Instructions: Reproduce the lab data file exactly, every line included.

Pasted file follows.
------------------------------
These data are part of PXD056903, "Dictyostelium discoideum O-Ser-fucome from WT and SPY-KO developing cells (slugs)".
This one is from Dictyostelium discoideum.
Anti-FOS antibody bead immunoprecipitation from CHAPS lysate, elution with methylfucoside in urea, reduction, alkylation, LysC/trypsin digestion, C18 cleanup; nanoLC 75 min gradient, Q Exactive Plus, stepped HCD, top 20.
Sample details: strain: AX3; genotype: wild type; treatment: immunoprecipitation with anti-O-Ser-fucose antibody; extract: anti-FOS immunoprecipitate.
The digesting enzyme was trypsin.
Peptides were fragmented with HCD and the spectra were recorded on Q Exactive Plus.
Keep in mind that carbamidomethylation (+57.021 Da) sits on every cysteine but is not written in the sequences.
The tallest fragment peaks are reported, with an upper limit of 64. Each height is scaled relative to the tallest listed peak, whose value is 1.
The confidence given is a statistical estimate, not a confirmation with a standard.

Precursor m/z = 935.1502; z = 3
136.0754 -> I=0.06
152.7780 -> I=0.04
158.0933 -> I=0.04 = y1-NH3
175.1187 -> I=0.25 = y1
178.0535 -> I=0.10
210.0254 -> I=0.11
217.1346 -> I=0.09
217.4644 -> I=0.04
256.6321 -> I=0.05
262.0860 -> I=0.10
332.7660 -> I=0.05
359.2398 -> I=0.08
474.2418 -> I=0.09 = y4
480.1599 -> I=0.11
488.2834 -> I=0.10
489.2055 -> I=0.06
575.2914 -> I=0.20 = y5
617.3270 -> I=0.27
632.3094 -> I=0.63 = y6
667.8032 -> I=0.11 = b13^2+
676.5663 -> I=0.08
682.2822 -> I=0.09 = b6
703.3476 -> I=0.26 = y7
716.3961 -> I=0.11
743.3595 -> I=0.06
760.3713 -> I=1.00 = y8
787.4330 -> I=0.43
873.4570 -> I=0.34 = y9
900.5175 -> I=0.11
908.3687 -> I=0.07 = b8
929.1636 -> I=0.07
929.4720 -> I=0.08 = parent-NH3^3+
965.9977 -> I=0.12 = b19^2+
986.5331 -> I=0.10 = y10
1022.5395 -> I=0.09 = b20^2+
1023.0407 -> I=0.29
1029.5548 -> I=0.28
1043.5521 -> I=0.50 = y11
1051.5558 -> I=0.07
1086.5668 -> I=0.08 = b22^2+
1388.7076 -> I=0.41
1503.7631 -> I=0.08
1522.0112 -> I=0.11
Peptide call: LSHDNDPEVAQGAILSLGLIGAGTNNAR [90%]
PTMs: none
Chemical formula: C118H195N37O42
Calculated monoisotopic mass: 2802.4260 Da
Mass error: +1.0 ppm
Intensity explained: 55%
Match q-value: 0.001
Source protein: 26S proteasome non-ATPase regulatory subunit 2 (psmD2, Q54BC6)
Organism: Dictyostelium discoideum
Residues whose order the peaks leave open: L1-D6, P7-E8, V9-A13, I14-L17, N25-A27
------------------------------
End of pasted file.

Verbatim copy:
These data are part of PXD056903, "Dictyostelium discoideum O-Ser-fucome from WT and SPY-KO developing cells (slugs)".
This one is from Dictyostelium discoideum.
Anti-FOS antibody bead immunoprecipitation from CHAPS lysate, elution with methylfucoside in urea, reduction, alkylation, LysC/trypsin digestion, C18 cleanup; nanoLC 75 min gradient, Q Exactive Plus, stepped HCD, top 20.
Sample details: strain: AX3; genotype: wild type; treatment: immunoprecipitation with anti-O-Ser-fucose antibody; extract: anti-FOS immunoprecipitate.
The digesting enzyme was trypsin.
Peptides were fragmented with HCD and the spectra were recorded on Q Exactive Plus.
Keep in mind that carbamidomethylation (+57.021 Da) sits on every cysteine but is not written in the sequences.
The tallest fragment peaks are reported, with an upper limit of 64. Each height is scaled relative to the tallest listed peak, whose value is 1.
The confidence given is a statistical estimate, not a confirmation with a standard.

Precursor m/z = 935.1502; z = 3
136.0754 -> I=0.06
152.7780 -> I=0.04
158.0933 -> I=0.04 = y1-NH3
175.1187 -> I=0.25 = y1
178.0535 -> I=0.10
210.0254 -> I=0.11
217.1346 -> I=0.09
217.4644 -> I=0.04
256.6321 -> I=0.05
262.0860 -> I=0.10
332.7660 -> I=0.05
359.2398 -> I=0.08
474.2418 -> I=0.09 = y4
480.1599 -> I=0.11
488.2834 -> I=0.10
489.2055 -> I=0.06
575.2914 -> I=0.20 = y5
617.3270 -> I=0.27
632.3094 -> I=0.63 = y6
667.8032 -> I=0.11 = b13^2+
676.5663 -> I=0.08
682.2822 -> I=0.09 = b6
703.3476 -> I=0.26 = y7
716.3961 -> I=0.11
743.3595 -> I=0.06
760.3713 -> I=1.00 = y8
787.4330 -> I=0.43
873.4570 -> I=0.34 = y9
900.5175 -> I=0.11
908.3687 -> I=0.07 = b8
929.1636 -> I=0.07
929.4720 -> I=0.08 = parent-NH3^3+
965.9977 -> I=0.12 = b19^2+
986.5331 -> I=0.10 = y10
1022.5395 -> I=0.09 = b20^2+
1023.0407 -> I=0.29
1029.5548 -> I=0.28
1043.5521 -> I=0.50 = y11
1051.5558 -> I=0.07
1086.5668 -> I=0.08 = b22^2+
1388.7076 -> I=0.41
1503.7631 -> I=0.08
1522.0112 -> I=0.11
Peptide call: LSHDNDPEVAQGAILSLGLIGAGTNNAR [90%]
PTMs: none
Chemical formula: C118H195N37O42
Calculated monoisotopic mass: 2802.4260 Da
Mass error: +1.0 ppm
Intensity explained: 55%
Match q-value: 0.001
Source protein: 26S proteasome non-ATPase regulatory subunit 2 (psmD2, Q54BC6)
Organism: Dictyostelium discoideum
Residues whose order the peaks leave open: L1-D6, P7-E8, V9-A13, I14-L17, N25-A27